The biblical doctrine of creation ex nihilo lies at the heart of the Christian faith and we should be careful not to diminish its biblical basis. It affirms that God is sovereign and that He can be trusted to do all that He has promised. There are no other gods who compete with Him and He alone merits our worship. The universe belongs to Him, and He will do with it whatever He pleases. By beholding his creation, we are enabled to glimpse something of his greatness and beauty. By recalling that He brought everything into being simply by his word, we begin to realise something of his awesome power. And we are reminded that, as well as being the only creator, He is the only Saviour.4

Related Articles

Further Reading

References

  1. Barr, J., letter to David C.C. Watson, 23 April 1984. Cited by Sarfati, J., Refuting Compromise, Master Books, Green Forest, AR, p. 137, 2004. Return to text.
  2. Cited by Grudem, W., Systematic Theology, Zondervan, Grand Rapids, MI, p. 302, 1994. Return to text.
  3. Gurney, P., The carnivorous nature and suffering of animals, J. Creation 18(3):70–75, 2004; creation.com/carniv. Return to text.
  4. It is significant the Hebrew word ‘bara’ (‘create’) is used in the context of both creation and salvation. See, for example, Is. 43:1ff and Ps. 51:10. Return to text.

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Readers’ comments
Joseph C., Australia, 30 March 2012

Cheers for this review Dominic, it's a great service you guys provide, I just heard about this book from a friend and thought "hey, a book on creation, CMI might have a write up on that". and here I am! thanks heaps.

Garth M., New Zealand, 6 May 2012

The comment "Walton admits that his view is not one which would be supported by many other scholars (p. 44)" risks distorting what Walton actually writes i.e. "This is not a view that has been rejected by other scholars, it is simply one they have never considered because their material ontology was a blind presupposition..." Accurate representation is desirable for credibility.

Dominic Statham responds

Walton is correct in arguing that, historically, his view has never been seriously considered by other scholars. This is because it has so little basis in either the text of Genesis or the rest of the Bible.

Walton's whole argument is at variance with the principle of the perspecuity of Scripture. This maintains that God intended ordinary people, guided by the Holy Spirit, and using sound rules of hermeneutics, to understand the Bible's fundamental doctrines. We do not require elite scholars, whether they be theologians or scientists, to interpret the Bible for us. This was the great mistake of the Church of Rome at the time of the Reformation.

Robert B., United States, 14 May 2012

I really appreciate the scripture references provided by Dominic in reviewing this book. I have been pursuing a line of thought in writing an essay for my belief in biblical creation that looks at scriptures where God declares his personal involvement in the direct creation of all things visible and invisible. It likely has no persuasion to one who is committed to a system of evolution that offers an explanation of origins, but I hope it appeals to Christians, who have been deceived by the claims of evolutionists, into re-examining biblical creationism and embracing the same. Great work, Dominic!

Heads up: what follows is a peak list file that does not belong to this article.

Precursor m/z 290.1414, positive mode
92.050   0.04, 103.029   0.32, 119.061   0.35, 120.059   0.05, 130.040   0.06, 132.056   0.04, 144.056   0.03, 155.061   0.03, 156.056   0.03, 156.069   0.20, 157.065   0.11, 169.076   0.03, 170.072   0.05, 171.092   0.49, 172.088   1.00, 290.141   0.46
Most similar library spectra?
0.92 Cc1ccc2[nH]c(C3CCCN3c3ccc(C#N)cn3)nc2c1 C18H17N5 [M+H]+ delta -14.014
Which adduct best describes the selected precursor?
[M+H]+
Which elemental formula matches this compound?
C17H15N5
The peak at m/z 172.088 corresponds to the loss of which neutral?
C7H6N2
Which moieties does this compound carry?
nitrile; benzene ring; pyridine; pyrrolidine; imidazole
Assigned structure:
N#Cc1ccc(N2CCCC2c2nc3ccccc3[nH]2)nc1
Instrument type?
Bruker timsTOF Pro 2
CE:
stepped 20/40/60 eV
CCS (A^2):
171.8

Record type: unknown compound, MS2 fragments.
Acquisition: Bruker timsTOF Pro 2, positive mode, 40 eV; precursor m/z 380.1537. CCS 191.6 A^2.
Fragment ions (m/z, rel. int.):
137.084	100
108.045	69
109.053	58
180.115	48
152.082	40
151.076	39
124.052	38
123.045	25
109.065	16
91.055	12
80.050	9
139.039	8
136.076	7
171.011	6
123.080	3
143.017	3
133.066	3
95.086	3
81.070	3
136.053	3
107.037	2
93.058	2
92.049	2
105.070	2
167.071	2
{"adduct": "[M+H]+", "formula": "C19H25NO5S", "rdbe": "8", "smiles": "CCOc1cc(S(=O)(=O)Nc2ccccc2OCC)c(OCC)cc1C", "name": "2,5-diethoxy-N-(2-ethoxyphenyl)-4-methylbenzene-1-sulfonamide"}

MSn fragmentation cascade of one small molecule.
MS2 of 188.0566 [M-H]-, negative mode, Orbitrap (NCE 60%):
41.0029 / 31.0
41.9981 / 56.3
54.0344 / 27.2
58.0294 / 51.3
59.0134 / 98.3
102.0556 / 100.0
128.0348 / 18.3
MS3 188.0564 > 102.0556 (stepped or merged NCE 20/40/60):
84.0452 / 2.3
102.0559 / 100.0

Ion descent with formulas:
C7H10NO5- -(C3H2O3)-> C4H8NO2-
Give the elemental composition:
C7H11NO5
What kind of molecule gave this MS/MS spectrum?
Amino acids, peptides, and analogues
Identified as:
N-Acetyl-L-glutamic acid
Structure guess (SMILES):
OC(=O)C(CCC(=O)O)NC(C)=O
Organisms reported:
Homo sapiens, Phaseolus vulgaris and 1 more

Dave L., Canada, 5 November 2012

I struggle with this review of Walton's material. When seeking to interpret Scripture we must always pay attention to literary and historical context. Statham pays no attention to Walton's work on seeking a historical context Genesis. The Bible, first of all, has something to say to it's original hearers/ readers and then to those who would come later. I can't help but read Statham's bias and a rehashing of the same old rhetoric. Quoting Scriptures out of context to refute Walton's position does nothing to help the reader understand the significance of what he is saying or gird the credibility of Statham or CMI as an important academic and scientific voice on the subject Genesis.

Shaun Doyle responds

We agree that we must pay attention to the literary and historical context of Scripture to interpret it. I recommend some of the articles listed under the “Related articles” section on this page to see that we do not ignore such contexts. Instead, we believe that Walton has made an inappropriate use of the Ancient Near Eastern (ANE) context to destroy any notion of Genesis 1 as a material origins account—though it has been held to have relevance for material origins practically unanimously for 2,000 years, across different cultures. He treats the ANE cosmogonies as near context when they are not (they are written in different languages under different worldview assumptions), and always seems to be fighting against the near Scriptural contexts (e.g. Gen. 2:7, 21–22; Exo. 20:8–11, 31:16-17—written by the same author/editor, in the same language, under the same worldview assumptions). The Hebrew bara (“create”) manifestly does refer to material creation, depending on the object (Gen. 1:27, cf. Gen. 2:7, 21–22 and Paul’s use of these passages in 1 Cor. 11:7, 15:45–49; 1 Tim. 2:13, which presume the historicity of the particulars of Genesis 2). If the object of bara intrinsically has material ontology (such as heavens and earth, sea creatures, and humans), then bara implies material origins (sometimes ex nihiloGen. 1:1; sometimes production from already-existing materials—Gen. 1:27). Rather than referring to ‘functional origins’, bara more likely just refers to divine origination of something new or unique—the issue is the agency (divine—God is always the subject of bara) and efficiency of origin, not the manner/ontology of origin (which can only be determined by the object of bara—cf. with old-ager C. John Collins). Whatever the ontology of creation in the ANE cosmogonies is (and I personally find it hard to believe that material ontology is completely absent, even after reading Walton’s commentary on them—it seems more likely that material ontology was assumed rather than ignored), the Bible interprets Genesis 1 as implying the material origins of everything (John 1:3; Col. 1:16–17; Heb. 11:3). The history of interpretation is unanimously against Walton’s view; a history that includes intrabiblical interpretation of Genesis 1. One has to ask—are we ignoring the context, or is Walton wresting the context to support his own compromise?